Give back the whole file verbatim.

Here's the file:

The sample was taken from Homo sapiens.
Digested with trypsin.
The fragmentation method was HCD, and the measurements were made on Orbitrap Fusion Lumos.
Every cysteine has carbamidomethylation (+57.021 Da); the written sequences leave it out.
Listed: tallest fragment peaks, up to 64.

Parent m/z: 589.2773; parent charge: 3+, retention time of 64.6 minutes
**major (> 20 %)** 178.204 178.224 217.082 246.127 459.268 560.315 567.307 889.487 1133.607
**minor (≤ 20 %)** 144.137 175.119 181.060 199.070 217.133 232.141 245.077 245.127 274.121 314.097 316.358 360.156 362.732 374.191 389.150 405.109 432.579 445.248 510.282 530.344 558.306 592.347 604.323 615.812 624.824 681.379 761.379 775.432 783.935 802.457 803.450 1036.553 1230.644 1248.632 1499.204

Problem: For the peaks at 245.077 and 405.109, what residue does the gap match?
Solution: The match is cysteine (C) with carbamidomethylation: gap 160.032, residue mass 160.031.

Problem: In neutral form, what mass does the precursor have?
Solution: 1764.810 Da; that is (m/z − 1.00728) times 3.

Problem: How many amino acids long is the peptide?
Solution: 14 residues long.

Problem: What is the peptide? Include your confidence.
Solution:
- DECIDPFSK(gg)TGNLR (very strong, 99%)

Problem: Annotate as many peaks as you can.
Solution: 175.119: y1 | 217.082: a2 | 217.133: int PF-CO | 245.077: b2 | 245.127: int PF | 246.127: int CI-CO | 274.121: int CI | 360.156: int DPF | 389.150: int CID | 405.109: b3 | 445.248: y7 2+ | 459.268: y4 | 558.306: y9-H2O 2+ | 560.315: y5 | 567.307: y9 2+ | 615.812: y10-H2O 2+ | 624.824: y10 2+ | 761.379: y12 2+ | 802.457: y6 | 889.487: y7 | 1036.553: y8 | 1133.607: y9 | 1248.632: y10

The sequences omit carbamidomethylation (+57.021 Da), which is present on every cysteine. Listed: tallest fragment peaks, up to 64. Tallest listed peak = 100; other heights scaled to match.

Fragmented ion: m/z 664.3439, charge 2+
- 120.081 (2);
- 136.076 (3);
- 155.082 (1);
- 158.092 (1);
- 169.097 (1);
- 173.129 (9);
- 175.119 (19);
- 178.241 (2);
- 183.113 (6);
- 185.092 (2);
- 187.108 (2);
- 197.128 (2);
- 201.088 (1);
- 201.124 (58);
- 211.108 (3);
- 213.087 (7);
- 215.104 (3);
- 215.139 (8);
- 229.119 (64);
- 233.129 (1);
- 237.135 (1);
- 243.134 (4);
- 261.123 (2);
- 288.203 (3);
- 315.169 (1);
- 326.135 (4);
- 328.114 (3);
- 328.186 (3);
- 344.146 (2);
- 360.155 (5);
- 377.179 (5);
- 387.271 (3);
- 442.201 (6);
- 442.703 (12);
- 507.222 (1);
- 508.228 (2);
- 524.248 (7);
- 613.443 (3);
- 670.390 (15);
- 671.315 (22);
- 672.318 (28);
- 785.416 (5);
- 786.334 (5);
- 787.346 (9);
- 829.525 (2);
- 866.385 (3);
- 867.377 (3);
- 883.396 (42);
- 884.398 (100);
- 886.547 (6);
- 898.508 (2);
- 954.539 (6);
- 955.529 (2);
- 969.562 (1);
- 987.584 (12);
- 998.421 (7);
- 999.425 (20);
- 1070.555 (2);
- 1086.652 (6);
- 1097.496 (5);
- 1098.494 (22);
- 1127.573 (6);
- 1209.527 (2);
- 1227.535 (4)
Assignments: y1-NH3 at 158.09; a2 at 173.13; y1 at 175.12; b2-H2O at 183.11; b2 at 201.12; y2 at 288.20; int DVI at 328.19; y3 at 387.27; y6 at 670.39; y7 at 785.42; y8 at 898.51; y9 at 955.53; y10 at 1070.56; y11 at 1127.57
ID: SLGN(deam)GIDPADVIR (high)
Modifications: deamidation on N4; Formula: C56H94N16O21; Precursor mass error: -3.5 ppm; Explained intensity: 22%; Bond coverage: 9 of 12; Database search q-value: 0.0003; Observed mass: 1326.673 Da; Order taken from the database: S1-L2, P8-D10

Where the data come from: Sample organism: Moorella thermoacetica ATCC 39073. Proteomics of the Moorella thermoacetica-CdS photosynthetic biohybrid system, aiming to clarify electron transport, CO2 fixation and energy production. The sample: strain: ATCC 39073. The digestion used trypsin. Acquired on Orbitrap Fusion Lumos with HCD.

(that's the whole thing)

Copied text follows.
The sample was taken from Homo sapiens.
Digested with trypsin.
The fragmentation method was HCD, and the measurements were made on Orbitrap Fusion Lumos.
Every cysteine has carbamidomethylation (+57.021 Da); the written sequences leave it out.
Listed: tallest fragment peaks, up to 64.

Parent m/z: 589.2773; parent charge: 3+, retention time of 64.6 minutes
**major (> 20 %)** 178.204 178.224 217.082 246.127 459.268 560.315 567.307 889.487 1133.607
**minor (≤ 20 %)** 144.137 175.119 181.060 199.070 217.133 232.141 245.077 245.127 274.121 314.097 316.358 360.156 362.732 374.191 389.150 405.109 432.579 445.248 510.282 530.344 558.306 592.347 604.323 615.812 624.824 681.379 761.379 775.432 783.935 802.457 803.450 1036.553 1230.644 1248.632 1499.204

Problem: For the peaks at 245.077 and 405.109, what residue does the gap match?
Solution: The match is cysteine (C) with carbamidomethylation: gap 160.032, residue mass 160.031.

Problem: In neutral form, what mass does the precursor have?
Solution: 1764.810 Da; that is (m/z − 1.00728) times 3.

Problem: How many amino acids long is the peptide?
Solution: 14 residues long.

Problem: What is the peptide? Include your confidence.
Solution:
- DECIDPFSK(gg)TGNLR (very strong, 99%)

Problem: Annotate as many peaks as you can.
Solution: 175.119: y1 | 217.082: a2 | 217.133: int PF-CO | 245.077: b2 | 245.127: int PF | 246.127: int CI-CO | 274.121: int CI | 360.156: int DPF | 389.150: int CID | 405.109: b3 | 445.248: y7 2+ | 459.268: y4 | 558.306: y9-H2O 2+ | 560.315: y5 | 567.307: y9 2+ | 615.812: y10-H2O 2+ | 624.824: y10 2+ | 761.379: y12 2+ | 802.457: y6 | 889.487: y7 | 1036.553: y8 | 1133.607: y9 | 1248.632: y10

The sequences omit carbamidomethylation (+57.021 Da), which is present on every cysteine. Listed: tallest fragment peaks, up to 64. Tallest listed peak = 100; other heights scaled to match.

Fragmented ion: m/z 664.3439, charge 2+
- 120.081 (2);
- 136.076 (3);
- 155.082 (1);
- 158.092 (1);
- 169.097 (1);
- 173.129 (9);
- 175.119 (19);
- 178.241 (2);
- 183.113 (6);
- 185.092 (2);
- 187.108 (2);
- 197.128 (2);
- 201.088 (1);
- 201.124 (58);
- 211.108 (3);
- 213.087 (7);
- 215.104 (3);
- 215.139 (8);
- 229.119 (64);
- 233.129 (1);
- 237.135 (1);
- 243.134 (4);
- 261.123 (2);
- 288.203 (3);
- 315.169 (1);
- 326.135 (4);
- 328.114 (3);
- 328.186 (3);
- 344.146 (2);
- 360.155 (5);
- 377.179 (5);
- 387.271 (3);
- 442.201 (6);
- 442.703 (12);
- 507.222 (1);
- 508.228 (2);
- 524.248 (7);
- 613.443 (3);
- 670.390 (15);
- 671.315 (22);
- 672.318 (28);
- 785.416 (5);
- 786.334 (5);
- 787.346 (9);
- 829.525 (2);
- 866.385 (3);
- 867.377 (3);
- 883.396 (42);
- 884.398 (100);
- 886.547 (6);
- 898.508 (2);
- 954.539 (6);
- 955.529 (2);
- 969.562 (1);
- 987.584 (12);
- 998.421 (7);
- 999.425 (20);
- 1070.555 (2);
- 1086.652 (6);
- 1097.496 (5);
- 1098.494 (22);
- 1127.573 (6);
- 1209.527 (2);
- 1227.535 (4)
Assignments: y1-NH3 at 158.09; a2 at 173.13; y1 at 175.12; b2-H2O at 183.11; b2 at 201.12; y2 at 288.20; int DVI at 328.19; y3 at 387.27; y6 at 670.39; y7 at 785.42; y8 at 898.51; y9 at 955.53; y10 at 1070.56; y11 at 1127.57
ID: SLGN(deam)GIDPADVIR (high)
Modifications: deamidation on N4; Formula: C56H94N16O21; Precursor mass error: -3.5 ppm; Explained intensity: 22%; Bond coverage: 9 of 12; Database search q-value: 0.0003; Observed mass: 1326.673 Da; Order taken from the database: S1-L2, P8-D10

Where the data come from: Sample organism: Moorella thermoacetica ATCC 39073. Proteomics of the Moorella thermoacetica-CdS photosynthetic biohybrid system, aiming to clarify electron transport, CO2 fixation and energy production. The sample: strain: ATCC 39073. The digestion used trypsin. Acquired on Orbitrap Fusion Lumos with HCD.